"We do about 300 experiments a week in Bing, MSN and Microsoft Office," he said. "A single treatment is exposed to millions of users, sometimes tens of millions."

Still, data analytics can be tricky.

"The best data scientists are skeptics," he said. "Any figure that looks interesting or different is usually wrong."

The audience included cutting edge business leaders, corporate executives and invited faculty from across the nation all of whom are learning new ways on which to base decisions that can make or break the bottom line. Data, they were told, grows exponentially with Internet browsing and purchasing, social media engagement, GPS traffic and health and business transactions that generate massive amounts of data; data that can be mined and used to make strategic business decisions that can mean the difference between plummeting revenues or untold success.

Khanh Luc, a lead technician with Jabil, said she has taken data science classes at USF and will take some new ideas from the forum back with her to Jabil.

"This is the first data analytics forum for me," she said.

Heather Cole, president of Lodestar Solutions, a company that helps businesses understand data analytics and how it can help increase revenue, is no stranger to the field of study.

"But the next step," she said, "is how the heck do I deliver this data to businesses? Even small businesses can benefit from this.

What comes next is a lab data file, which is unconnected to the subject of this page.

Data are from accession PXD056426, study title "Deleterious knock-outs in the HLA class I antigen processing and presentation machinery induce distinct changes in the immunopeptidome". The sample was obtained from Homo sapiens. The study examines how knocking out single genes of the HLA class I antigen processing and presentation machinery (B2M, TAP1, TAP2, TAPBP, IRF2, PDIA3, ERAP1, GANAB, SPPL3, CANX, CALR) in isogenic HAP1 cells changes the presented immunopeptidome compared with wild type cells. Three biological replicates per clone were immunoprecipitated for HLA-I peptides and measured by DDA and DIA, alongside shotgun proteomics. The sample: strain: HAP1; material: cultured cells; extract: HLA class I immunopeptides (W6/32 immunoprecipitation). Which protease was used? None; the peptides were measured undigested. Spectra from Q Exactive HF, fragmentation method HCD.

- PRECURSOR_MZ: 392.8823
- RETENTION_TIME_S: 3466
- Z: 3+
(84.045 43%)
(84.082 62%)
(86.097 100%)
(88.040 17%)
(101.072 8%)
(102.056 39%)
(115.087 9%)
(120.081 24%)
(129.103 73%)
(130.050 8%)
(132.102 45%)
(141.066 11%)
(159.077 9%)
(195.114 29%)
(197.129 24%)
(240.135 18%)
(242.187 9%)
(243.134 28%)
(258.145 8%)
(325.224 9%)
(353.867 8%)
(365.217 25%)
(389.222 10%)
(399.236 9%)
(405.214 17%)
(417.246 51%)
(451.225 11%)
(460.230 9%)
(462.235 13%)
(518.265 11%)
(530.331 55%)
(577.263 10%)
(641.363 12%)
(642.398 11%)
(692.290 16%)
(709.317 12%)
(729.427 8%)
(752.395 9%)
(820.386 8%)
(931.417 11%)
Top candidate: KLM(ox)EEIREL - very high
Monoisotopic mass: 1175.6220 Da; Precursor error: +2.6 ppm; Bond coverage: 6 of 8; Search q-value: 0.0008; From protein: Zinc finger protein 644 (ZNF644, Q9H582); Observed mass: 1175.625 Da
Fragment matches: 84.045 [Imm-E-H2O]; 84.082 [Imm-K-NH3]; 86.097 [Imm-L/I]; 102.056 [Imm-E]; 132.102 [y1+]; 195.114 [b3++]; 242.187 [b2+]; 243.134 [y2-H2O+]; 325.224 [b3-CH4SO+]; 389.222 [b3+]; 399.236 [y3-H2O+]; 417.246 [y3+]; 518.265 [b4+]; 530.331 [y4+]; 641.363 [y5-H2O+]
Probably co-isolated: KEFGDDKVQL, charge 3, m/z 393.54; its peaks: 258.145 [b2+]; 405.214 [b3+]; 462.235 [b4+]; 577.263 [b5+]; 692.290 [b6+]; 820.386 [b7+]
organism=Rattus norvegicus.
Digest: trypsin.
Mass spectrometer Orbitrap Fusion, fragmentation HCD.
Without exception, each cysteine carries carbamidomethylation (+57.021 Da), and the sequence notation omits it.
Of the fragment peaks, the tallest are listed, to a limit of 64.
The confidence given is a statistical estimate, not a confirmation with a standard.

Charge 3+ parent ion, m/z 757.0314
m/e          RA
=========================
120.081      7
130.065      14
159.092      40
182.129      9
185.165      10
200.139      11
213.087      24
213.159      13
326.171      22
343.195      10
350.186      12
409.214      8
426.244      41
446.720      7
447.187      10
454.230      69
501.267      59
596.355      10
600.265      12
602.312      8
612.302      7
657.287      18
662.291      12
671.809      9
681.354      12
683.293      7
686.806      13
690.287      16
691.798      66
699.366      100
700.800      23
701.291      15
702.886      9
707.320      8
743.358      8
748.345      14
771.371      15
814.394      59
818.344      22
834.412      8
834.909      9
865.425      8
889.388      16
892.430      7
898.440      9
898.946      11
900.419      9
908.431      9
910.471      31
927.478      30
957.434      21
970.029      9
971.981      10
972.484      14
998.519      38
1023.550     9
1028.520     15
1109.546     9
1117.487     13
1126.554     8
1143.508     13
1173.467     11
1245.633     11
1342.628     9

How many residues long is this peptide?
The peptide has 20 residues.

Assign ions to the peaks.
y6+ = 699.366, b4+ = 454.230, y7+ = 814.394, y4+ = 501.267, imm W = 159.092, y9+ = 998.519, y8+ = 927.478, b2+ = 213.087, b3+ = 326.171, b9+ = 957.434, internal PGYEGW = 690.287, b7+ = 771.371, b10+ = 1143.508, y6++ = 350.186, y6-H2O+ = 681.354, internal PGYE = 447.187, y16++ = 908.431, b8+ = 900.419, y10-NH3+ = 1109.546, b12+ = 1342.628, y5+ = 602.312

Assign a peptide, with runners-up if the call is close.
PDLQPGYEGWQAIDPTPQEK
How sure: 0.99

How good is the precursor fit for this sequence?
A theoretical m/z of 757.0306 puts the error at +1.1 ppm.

"But this forum," she said, "was awesome."

The forum featured Raghav Madhavan, managing director and chief data scientist for UBS Financial Services in New York, and Omar Besbes, associate professor at Columbia University's business school. Their presentations showcased the culture of analytics-driven innovation and put on display USF's reputation in the state, the nation and the world as one of the leading universities in big data and analytics research.

Industry observers agree that without the right data, business leaders are simply people with uninformed opinions. Big data holds important implications for businesses of all sizes and types. According to software giant Domo: Facebook users share 684,478 pieces of content, Google receives over 2 million search queries and consumers spend $272,070 on web shopping each minute and within these numbers lies clues that can bump profits. Business leaders are beginning to learn that paying attention to such data can help them make informed decisions affecting the directions of their corporations.

Other presenters at the forum were Tracy Bell, senior vice president of enterprise media monitoring at the Bank of America; Joe Kwo, chief information officer at Fintech, Jim Stikeleather, USF Trustee who has written about data and analytics for the Harvard Business Review and Brian Fuhrer, senior vice president of product leadership for Nielsen.

Balaji Padmanabhan, a professor with the college's Information Systems Decision Sciences department and director of the Muma Center for Analytics and Creativity, along with Wolfgang Jank and Tim Heath put together the event.

"We want this to be an idea generator for your businesses," Padmanabhan told the audience.